The federal lawsuit filed this month over the food at South Woods State Prison in Bridgeton was greeted with skepticism by many who have never been in jail.

Of course food, like much else in prison, isn’t good. Life behind bars isn’t supposed to be good or appealing. Many feel, quite the contrary, that prison conditions should help motivate people to avoid the crimes that would put them there. If you can’t eat the slime, don’t do the crime.

There’s something to that, but punishment can only be one goal of imprisonment. More important to society is the rehabilitation of inmates and trying to prepare them for a law-abiding and productive life when their punishment is finished. Diet matters because it influences health, and that’s a factor in successfully reintegrating into society.

This doesn’t mean the lawsuit by inmate Raymond Skelton has merit.

The suit says Skelton has chronic health problems, including diabetes, high blood pressure and high cholesterol. That’s not surprising. About 44 percent of state and federal prisoners have experienced chronic disease, according to the federal Bureau of Justice Statistics, compared with 31 percent of the general population. Such long-lasting illnesses often begin to develop early in life, so their higher rate among inmates suggests not only that incarceration might be a contributing factor but that unhealthiness might contribute to making the poor choices to behave criminally.

Skelton alleges that the prison diet is much too low in fruits and vegetables, too high in starches like potatoes and rice, and includes processed meats too often as the main protein. The choices in the inmate store have too much sugar and sodium. His lawsuit, which his attorney is seeking to make a class action, alleges this is cruel and unusual punishment.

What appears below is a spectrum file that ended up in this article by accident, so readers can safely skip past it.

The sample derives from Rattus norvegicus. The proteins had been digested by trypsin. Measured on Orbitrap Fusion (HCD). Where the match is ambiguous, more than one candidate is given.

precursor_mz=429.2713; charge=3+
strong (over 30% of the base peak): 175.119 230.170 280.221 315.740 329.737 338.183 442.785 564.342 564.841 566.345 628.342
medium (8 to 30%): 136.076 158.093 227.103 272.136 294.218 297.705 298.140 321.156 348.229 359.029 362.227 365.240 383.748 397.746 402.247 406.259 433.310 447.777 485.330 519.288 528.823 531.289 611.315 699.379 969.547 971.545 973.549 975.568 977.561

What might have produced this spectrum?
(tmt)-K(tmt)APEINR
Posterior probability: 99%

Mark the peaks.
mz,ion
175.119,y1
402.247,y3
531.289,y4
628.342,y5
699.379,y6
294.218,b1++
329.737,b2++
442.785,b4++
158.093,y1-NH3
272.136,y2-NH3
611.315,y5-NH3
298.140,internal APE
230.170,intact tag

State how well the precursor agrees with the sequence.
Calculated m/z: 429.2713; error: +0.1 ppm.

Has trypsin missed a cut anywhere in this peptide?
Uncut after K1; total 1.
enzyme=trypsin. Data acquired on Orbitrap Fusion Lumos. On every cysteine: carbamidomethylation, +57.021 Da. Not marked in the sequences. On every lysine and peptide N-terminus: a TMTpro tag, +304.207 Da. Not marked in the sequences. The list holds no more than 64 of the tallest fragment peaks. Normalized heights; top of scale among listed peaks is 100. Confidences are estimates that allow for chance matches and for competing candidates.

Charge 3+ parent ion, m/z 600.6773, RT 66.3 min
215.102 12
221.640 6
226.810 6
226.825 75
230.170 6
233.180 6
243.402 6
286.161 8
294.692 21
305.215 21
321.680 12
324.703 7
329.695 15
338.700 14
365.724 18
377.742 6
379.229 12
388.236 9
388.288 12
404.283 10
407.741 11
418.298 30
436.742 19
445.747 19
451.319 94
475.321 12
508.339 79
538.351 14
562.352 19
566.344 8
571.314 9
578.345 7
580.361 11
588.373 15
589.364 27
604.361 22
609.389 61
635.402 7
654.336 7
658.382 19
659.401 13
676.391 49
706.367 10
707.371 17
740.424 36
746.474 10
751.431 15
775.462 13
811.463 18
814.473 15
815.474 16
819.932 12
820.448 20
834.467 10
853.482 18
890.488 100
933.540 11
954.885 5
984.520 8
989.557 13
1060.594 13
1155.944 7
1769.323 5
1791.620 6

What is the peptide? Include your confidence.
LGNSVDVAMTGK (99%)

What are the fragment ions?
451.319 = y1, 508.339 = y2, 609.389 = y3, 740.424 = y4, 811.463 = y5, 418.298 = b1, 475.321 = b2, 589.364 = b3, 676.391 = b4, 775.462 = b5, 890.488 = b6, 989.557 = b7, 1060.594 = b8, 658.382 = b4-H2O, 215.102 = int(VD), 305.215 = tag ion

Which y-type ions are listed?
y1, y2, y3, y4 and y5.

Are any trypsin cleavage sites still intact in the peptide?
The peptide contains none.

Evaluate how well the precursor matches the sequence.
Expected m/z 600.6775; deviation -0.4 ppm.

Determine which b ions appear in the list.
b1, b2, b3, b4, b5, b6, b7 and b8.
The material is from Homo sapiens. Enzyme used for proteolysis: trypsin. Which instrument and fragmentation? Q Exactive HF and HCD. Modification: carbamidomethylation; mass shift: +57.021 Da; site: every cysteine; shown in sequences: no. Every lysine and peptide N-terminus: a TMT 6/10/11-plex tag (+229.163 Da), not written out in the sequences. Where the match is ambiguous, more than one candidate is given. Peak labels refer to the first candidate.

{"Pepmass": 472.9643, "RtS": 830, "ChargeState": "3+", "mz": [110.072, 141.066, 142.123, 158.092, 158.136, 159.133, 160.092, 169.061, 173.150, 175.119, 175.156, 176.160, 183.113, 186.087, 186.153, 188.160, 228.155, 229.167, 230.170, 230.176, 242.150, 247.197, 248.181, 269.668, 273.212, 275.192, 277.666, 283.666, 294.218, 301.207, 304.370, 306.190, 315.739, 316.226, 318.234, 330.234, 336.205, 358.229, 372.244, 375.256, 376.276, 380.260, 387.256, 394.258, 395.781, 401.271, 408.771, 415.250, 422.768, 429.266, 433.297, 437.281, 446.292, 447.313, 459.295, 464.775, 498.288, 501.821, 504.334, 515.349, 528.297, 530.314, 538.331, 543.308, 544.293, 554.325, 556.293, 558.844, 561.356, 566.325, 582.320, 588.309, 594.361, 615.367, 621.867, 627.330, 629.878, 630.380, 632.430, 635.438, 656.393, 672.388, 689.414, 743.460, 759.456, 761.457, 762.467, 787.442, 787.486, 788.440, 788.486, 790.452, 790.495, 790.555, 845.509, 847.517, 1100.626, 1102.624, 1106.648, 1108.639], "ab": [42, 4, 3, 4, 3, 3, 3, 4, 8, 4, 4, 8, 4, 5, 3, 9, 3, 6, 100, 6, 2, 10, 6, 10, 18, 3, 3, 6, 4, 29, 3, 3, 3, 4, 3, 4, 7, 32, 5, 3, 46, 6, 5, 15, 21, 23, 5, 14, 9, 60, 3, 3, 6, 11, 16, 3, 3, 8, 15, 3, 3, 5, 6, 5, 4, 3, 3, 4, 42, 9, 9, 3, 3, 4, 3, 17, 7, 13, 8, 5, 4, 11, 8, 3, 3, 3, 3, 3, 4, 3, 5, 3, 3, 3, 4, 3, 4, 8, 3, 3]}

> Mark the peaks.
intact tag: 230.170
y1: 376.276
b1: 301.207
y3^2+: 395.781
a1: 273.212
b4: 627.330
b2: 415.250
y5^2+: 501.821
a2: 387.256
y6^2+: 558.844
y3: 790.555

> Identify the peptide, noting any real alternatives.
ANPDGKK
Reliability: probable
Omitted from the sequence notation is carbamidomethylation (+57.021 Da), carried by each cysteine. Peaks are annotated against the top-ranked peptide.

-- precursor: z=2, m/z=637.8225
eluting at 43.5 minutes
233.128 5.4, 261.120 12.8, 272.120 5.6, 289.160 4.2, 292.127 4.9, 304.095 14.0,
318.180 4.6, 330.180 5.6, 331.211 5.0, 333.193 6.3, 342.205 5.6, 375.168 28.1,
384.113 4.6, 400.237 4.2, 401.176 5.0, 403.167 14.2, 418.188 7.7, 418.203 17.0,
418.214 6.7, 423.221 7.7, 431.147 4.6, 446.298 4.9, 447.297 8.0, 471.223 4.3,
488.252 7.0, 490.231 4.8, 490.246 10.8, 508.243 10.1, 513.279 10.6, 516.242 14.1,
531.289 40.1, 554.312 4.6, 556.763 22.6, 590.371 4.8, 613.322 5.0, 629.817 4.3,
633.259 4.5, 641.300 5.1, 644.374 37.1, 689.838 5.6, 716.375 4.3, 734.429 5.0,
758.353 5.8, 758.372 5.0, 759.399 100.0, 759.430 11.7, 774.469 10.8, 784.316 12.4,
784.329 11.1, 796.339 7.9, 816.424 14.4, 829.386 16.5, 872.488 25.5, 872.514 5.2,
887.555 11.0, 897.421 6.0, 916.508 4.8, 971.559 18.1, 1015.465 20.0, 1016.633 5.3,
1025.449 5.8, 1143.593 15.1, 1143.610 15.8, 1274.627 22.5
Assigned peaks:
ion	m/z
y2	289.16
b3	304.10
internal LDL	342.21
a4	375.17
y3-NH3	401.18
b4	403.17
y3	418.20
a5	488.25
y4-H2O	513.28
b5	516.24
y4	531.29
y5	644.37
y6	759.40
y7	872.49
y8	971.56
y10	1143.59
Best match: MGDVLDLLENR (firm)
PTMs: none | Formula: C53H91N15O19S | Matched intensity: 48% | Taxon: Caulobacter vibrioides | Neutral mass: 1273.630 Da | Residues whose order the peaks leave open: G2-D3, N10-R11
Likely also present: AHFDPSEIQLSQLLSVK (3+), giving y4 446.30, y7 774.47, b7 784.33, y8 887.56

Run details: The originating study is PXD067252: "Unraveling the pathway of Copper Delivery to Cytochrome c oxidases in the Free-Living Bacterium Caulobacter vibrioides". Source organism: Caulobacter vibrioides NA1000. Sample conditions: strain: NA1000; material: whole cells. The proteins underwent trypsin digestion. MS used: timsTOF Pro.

Food is a common source of inmate discontent. A few years ago a class action also accused the Oregon Department of Corrections of cruel and unusual punishment for serving sub-par food. Food complaints were a factor in a 2018 strike at prisons around the nation. That year Michigan, after a review of prison nutrition, spent $14 million to improve it.

A study published in the American Journal of Public Health suggested there is widespread room for improvement. It looked at two decades’ worth of outbreaks of food-borne illnesses and found that inmates were six times as likely to be sickened by one. In 2014, outbreaks made 1 in every 3,000 prisoners ill, compared to 1 in 25,000 among those not in prison.

Prison food programs vary greatly, from in-house efforts using inmate labor to meals outsourced to big food-service companies. Another challenge is that regulations vary across federal, state and local institutions, and inspections are performed at different frequencies by officials at various levels.

Given all this, a review of food provision at South Woods and other prisons in New Jersey could well find areas to improve, so if the lawsuit prompts that, good. Such reviews probably should be done regularly, at least every few years, since food science is always advancing and any problems are best caught early.

But whatever the outcome of the lawsuit, correctional departments must continue to serve all the interests of society — maintain security, discourage crime, keep costs down and more. Providing a diet that meets minimum health standards and supports inmate efforts to reform and rejoin society is one of those interests to be balanced.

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